Machu Picchu's first ever all-female trek sets off in honor of Women's History Month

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Talk about wonder women.

The first-ever all-female journey to Machu Picchu, one of the seven wonders of the world, is happening in time to cap off Women’s History Month on March 30. 

Machu Picchu during daytime with tourists visiting the site near the city of Cusco, Peru. (iStock). 

Women-only porters, tour guides and hikers will hike to Machu Picchu via a special tour by company Evolution Treks, covering 26 miles on a five-day experience.

Expert tour guides will lead hikers along the ancient Inca Trail with views of the Urubamba and Vilcabamba mountain ranges. With prices starting at $850 per person, guests will get meals, a dining tent, help from female porters, a sleeping tent and a bus ticket, according to Evolution Treks Peru’s website.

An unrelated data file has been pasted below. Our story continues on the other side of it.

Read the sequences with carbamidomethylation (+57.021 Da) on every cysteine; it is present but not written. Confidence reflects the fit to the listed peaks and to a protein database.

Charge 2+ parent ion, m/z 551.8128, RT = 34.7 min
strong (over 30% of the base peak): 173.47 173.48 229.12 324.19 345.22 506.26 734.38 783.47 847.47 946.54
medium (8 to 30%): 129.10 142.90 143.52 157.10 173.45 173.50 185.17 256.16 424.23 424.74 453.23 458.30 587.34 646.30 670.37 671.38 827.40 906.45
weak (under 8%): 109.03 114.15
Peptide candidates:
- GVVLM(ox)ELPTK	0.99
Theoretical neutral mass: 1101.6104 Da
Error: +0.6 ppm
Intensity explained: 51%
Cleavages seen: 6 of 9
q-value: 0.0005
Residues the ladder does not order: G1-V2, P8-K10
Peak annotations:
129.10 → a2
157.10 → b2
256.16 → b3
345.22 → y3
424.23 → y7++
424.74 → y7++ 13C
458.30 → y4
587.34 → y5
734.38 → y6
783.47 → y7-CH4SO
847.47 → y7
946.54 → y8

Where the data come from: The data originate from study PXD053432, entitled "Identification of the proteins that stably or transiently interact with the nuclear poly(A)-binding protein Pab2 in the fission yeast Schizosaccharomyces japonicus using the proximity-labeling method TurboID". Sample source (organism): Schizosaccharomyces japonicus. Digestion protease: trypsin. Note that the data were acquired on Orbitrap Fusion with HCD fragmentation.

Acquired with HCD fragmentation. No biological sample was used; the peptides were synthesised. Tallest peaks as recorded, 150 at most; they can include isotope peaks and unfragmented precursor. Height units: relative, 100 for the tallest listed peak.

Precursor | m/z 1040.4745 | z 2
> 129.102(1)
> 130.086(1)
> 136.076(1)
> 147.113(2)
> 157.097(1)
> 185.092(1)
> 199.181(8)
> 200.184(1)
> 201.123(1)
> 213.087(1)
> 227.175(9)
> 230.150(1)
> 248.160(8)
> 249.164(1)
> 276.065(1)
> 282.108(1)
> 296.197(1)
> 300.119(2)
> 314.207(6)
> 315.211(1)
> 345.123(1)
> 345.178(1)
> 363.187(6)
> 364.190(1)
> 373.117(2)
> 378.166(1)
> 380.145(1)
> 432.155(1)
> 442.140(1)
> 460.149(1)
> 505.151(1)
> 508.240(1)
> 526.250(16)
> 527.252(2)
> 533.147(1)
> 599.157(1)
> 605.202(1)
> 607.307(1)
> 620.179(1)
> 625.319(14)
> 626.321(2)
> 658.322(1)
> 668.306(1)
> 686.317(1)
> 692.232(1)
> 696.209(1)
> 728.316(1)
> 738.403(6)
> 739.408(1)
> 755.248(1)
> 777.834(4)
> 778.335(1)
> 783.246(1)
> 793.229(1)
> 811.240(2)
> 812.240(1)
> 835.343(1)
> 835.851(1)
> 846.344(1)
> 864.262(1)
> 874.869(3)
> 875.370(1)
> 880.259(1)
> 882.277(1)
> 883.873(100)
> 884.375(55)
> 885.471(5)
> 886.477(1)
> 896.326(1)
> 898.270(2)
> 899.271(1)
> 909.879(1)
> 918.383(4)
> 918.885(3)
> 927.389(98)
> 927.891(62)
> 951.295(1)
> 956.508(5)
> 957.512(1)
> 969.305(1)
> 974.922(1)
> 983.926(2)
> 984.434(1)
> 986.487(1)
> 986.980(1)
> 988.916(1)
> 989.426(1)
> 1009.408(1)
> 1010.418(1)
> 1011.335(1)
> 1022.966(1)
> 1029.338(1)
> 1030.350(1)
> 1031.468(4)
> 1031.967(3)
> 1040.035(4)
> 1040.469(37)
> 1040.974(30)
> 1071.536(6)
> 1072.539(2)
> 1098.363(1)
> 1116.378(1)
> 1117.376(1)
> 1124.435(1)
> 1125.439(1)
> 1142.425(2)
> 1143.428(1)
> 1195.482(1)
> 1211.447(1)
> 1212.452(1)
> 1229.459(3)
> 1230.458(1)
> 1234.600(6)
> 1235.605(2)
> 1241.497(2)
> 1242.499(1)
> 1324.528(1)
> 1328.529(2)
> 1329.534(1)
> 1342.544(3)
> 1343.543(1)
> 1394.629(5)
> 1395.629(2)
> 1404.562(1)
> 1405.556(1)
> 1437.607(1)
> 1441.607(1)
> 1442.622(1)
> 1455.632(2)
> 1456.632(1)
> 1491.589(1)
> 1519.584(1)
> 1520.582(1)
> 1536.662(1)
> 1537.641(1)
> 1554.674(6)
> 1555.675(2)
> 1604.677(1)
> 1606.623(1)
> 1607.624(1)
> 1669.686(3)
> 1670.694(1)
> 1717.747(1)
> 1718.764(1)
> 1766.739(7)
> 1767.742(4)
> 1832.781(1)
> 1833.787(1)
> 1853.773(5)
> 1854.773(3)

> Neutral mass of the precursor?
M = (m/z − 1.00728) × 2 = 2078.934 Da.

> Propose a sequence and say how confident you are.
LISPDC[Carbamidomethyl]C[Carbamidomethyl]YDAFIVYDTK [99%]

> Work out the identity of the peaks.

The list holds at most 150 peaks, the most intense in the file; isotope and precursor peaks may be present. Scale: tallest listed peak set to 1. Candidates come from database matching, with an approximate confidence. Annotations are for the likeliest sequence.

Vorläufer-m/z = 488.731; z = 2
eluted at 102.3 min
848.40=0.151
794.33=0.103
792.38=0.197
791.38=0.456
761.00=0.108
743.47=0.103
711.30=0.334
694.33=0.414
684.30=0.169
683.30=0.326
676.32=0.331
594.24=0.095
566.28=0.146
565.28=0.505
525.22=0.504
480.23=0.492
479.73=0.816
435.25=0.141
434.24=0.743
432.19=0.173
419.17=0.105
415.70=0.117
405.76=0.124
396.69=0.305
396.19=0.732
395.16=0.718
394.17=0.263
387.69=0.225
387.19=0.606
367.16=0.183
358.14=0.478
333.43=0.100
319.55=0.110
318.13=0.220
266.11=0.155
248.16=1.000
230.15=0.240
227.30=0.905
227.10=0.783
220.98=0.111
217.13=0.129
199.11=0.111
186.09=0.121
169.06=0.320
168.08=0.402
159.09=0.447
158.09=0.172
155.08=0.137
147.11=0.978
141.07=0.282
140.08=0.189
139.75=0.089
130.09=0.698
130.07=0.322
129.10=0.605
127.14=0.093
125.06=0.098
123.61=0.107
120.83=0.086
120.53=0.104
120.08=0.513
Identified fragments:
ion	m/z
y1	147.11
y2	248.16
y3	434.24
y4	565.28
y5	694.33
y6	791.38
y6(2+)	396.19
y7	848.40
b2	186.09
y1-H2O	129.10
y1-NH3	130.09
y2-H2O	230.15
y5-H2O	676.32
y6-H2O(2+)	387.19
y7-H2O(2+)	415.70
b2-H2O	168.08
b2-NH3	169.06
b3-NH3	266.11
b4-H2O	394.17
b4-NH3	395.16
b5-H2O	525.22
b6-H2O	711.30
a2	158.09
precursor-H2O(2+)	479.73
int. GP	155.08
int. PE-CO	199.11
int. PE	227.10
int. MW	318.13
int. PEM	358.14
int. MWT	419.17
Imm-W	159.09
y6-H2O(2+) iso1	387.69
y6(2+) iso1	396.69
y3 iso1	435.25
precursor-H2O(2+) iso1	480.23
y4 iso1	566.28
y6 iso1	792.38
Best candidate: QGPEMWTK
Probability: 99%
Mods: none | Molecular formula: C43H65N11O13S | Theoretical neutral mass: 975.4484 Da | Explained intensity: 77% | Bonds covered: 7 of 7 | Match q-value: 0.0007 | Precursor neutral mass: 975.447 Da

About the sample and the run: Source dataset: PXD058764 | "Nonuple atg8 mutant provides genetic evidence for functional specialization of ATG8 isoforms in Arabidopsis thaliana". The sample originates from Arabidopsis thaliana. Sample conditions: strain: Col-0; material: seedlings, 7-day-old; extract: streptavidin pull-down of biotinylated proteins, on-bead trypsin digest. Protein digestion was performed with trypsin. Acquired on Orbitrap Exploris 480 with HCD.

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“I’m excited because a pure women’s group means things are changing. We are proving we can do it without men,” Lucia Merclajuly Vela Sosa, who will be a tour guide on the upcoming excursion, told Lonely Planet. 

The majority of the porters on the trek will be indigenous Quechua women living in villages throughout the Inca Trail. Each will carry 33 pounds worth of camping and cooking equipment during the journey. Porters leading tours through Machu Picchu have been historically male until 2017 when tour companies began hiring women to lead, according to Lonely Planet.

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The excursion also has a mission: to support gender and pay equity and raise awareness on workplace discrimination. Female porters on the trip will be paid the same as men — $87 per five-day hike with tips, according to Lonely Planet, which notes that women in Peru typically earn $10 per day.  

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